Lib Dems will find their time in government costly at the polls and they didn’t get the key piece of reform, away from the first past the post system that a 3rd party so desperately needs.
    Even so I think their collapse in parliamentary seats will not be as bad as their loss in the popular vote (% of national vote) so I still believe they will be the biggest minor party, although SNP will be a significant player too.
    UKIP will make a breakthrough the tory defections have legitimised them and Carswell and Reckless have both been quoted as saying they want to change UKIP from within. Presumably to root out the “loonies, fruitcakes and closet racists” Cameron spoke about. I think they will get a handful of elected MPs as well as the 2 defectors, but not the “dozens” that Farage’s propaganda is foreseeing.
    I think in it’s current incarnation Lib Dems could never be in government with UKIP which rules out a blue, orange and purple rainbow coalition. But given Sturgeon’s recent alleged remarks about Miliband, I guess one can’t rule out that they would support a minority Con-Dem coalition on a confidence and supply basis. That is likely to be the 1st option on the negotiation table, as I still think Conservatives will be the biggest party in a hung parliament.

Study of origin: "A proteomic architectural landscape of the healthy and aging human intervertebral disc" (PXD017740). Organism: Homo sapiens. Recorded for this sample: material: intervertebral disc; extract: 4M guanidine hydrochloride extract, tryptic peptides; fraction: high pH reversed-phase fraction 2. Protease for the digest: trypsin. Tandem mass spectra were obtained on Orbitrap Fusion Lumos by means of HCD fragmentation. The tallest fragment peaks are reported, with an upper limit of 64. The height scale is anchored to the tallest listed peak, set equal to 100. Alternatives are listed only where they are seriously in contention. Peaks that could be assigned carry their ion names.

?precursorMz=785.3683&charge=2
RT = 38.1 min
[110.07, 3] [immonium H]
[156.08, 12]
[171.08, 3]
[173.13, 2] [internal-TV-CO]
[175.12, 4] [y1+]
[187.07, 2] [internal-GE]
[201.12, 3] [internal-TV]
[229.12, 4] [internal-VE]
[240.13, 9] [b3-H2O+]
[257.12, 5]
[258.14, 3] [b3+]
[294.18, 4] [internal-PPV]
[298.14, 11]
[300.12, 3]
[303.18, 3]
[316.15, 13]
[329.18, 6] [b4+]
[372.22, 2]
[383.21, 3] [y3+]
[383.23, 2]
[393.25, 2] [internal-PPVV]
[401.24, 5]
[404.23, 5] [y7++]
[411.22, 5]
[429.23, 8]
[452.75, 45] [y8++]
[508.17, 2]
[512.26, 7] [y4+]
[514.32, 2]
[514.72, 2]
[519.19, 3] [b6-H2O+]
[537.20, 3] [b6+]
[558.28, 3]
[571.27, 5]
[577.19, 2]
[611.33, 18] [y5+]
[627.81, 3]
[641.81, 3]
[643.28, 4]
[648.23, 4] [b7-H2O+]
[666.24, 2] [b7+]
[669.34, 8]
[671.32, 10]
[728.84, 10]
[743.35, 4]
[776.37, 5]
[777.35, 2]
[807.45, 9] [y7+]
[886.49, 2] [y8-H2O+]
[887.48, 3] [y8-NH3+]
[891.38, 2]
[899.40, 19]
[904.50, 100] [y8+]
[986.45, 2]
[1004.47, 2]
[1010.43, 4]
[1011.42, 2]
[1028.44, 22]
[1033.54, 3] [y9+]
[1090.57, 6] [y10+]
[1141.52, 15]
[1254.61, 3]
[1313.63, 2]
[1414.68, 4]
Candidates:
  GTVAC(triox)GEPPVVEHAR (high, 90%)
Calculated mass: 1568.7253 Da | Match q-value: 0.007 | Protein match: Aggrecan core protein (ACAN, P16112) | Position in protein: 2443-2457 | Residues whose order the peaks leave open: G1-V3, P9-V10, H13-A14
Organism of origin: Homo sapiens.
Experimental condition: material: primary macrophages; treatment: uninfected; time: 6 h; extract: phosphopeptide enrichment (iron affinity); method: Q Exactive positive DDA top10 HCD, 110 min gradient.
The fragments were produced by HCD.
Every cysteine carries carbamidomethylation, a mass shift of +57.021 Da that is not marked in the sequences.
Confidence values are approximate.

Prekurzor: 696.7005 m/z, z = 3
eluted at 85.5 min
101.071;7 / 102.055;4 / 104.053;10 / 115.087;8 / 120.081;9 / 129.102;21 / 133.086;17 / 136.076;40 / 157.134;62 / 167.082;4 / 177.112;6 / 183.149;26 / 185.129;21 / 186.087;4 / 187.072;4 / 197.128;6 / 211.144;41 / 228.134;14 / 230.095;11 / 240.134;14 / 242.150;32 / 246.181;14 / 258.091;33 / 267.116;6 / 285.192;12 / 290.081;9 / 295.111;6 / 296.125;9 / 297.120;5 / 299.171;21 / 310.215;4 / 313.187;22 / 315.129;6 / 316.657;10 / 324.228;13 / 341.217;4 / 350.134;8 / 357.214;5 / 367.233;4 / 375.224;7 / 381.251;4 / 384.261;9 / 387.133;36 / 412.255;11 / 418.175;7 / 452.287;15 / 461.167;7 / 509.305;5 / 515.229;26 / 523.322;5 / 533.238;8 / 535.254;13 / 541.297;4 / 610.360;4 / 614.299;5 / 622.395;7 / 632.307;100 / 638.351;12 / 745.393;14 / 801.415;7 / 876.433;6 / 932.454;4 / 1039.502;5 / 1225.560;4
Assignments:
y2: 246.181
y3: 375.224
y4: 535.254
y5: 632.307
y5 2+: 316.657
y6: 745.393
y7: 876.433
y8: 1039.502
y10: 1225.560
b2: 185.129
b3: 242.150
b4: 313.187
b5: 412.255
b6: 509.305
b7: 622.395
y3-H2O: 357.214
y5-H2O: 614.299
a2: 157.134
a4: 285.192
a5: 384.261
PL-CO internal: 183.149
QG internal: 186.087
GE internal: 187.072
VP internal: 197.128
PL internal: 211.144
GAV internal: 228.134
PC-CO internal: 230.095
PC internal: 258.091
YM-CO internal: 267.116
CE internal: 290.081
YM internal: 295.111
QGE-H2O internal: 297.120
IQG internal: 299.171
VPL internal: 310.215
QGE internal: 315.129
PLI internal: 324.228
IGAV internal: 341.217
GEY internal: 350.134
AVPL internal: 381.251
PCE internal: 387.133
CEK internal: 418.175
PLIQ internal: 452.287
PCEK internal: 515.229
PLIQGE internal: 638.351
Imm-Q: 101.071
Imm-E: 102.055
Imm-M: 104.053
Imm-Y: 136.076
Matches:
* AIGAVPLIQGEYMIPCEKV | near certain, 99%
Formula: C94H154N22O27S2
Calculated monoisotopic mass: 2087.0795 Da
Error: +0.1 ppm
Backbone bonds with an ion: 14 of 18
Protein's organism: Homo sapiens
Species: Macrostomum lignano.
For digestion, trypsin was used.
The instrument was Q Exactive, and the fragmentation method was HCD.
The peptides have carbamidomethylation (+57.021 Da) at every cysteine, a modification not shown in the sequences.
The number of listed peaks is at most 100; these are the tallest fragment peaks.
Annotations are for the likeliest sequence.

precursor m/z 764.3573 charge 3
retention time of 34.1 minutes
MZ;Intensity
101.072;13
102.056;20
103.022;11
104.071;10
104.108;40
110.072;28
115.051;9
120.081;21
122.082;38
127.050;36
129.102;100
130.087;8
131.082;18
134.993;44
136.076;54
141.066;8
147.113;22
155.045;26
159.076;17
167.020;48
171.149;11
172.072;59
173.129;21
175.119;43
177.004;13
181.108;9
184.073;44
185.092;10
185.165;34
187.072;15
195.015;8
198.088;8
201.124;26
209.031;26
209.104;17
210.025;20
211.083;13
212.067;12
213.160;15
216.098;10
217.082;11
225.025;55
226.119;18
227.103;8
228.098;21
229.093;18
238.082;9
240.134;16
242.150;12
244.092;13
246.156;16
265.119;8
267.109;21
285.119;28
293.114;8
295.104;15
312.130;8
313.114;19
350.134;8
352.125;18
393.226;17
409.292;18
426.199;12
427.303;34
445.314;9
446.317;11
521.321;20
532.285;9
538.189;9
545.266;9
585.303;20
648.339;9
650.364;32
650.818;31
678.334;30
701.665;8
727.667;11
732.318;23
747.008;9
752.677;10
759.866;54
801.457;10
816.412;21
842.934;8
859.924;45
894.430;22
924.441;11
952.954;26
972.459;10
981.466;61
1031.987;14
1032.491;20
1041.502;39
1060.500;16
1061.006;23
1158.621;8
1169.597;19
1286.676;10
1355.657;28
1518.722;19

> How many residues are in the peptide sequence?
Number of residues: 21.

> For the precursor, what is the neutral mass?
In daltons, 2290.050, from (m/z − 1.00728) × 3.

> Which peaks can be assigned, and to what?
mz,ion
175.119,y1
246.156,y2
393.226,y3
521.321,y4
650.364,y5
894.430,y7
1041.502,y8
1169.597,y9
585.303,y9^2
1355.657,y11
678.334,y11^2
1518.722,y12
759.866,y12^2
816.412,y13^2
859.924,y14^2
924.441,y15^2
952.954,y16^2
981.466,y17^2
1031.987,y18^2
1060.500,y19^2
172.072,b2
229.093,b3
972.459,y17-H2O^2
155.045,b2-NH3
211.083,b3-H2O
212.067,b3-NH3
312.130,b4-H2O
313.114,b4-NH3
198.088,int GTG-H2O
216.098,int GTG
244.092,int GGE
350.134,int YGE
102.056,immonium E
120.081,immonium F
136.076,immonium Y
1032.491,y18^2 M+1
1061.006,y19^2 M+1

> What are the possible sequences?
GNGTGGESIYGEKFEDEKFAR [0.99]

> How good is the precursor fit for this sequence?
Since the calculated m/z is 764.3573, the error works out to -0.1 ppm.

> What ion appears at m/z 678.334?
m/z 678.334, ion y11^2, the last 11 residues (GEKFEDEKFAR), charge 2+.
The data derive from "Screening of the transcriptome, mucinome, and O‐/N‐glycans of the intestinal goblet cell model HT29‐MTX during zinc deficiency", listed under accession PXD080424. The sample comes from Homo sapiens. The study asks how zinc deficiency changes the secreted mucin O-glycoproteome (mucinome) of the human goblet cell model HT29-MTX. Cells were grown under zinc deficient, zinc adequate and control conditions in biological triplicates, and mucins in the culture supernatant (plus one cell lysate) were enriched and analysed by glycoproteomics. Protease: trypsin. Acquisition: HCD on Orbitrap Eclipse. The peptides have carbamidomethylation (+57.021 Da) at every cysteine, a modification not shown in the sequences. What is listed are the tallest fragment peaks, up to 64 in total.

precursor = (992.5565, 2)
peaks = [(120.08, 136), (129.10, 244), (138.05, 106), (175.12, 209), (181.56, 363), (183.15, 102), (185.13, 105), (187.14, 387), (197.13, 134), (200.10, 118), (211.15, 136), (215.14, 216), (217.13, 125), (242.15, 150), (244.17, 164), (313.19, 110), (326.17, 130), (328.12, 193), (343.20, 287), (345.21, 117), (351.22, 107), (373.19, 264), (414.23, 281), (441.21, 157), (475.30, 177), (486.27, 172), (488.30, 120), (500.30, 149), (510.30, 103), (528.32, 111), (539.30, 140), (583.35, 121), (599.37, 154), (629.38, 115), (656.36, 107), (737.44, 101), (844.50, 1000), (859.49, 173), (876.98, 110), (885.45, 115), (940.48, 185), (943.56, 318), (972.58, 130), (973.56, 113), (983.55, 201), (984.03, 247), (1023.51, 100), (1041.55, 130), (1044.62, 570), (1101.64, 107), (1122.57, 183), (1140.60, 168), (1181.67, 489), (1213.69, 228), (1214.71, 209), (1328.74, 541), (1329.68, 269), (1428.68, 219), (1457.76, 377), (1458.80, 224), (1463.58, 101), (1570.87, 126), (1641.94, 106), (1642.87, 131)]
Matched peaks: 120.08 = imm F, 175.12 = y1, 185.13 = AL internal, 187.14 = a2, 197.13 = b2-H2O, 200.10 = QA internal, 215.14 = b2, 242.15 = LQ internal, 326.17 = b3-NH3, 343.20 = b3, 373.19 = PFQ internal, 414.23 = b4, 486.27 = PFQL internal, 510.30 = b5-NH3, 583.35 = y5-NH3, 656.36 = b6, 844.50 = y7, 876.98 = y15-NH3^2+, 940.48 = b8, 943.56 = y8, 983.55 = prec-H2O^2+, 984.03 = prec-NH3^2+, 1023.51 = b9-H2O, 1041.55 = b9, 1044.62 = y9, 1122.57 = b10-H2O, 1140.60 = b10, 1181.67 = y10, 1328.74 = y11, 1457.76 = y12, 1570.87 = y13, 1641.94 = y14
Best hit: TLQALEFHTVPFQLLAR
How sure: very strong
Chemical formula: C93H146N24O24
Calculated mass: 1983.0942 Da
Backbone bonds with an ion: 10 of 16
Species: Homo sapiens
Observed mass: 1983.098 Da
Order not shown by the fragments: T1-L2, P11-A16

For SNP long term the more damage they can inflict on Labour the better as Labour are their natural competitor in Scotland and maybe Sturgeon doesn’t mind a Conservative led government in Westminster if Cameron can deliver on the Home Rule pledges made after the independence vote. English votes for English Laws would mean Conservative laws for England, forever.

  14. Predicting 17 SNP seats is ignoring the polls, it’s possible that even predicting 25 is the same. Can anybody list the constituencies that they think that the SNP will win – ?

  15. Why would English votes for English laws mean a permanent Tory majority, when Labour were well ahead in seats in England in three of the last four elections? Also, the SNP will never vote to prop up a Tory Government, unless they want all their shiny new MPs to be out of a job in 2020. Whether the SNP would prefer a Tory win as a matter of strategy is kind of irrelevant, as they can never vote that way.

  16. NT- it would be easier to list the seats SNP are not CURRENTLY favs& on course to win.

    There are 13 where they are NOT favourites ( based on forecast models/Bookies/professional pundits)



    Of these, those last two, IMO are the only seats where the SNP probably unlikely to win.

  17. Ignore my last post…

    NEIL TURNER. ..- it would be easier to list the seats SNP are not CURRENTLY favs& on course to win.

    There are 16 where they are NOT favourites ( based on forecast models/Bookies/professional pundits)



    Of these, those last two, IMO are the only seats where I would say SNP are very unlikely to win.

    And you could add


    as ones not going Nationalist. So 18 where SNP not clear favourites.

  18. If true, then this doesn’t leave Labour with many MP’s in Scotland

  19. I would say they are least likely of all to win Orkney and Shetland. Low yes vote and the no vote virtually united behind the Lib Dems due to the other no parties being incredibly weak in that seat.

  20. which paisley seat did you mean? l have a feeling that, despite his higher majority, douglas alexander may be even likelier to lose than jim sheridan. l freely admit, however, that l could be talking out of my arse re scotland.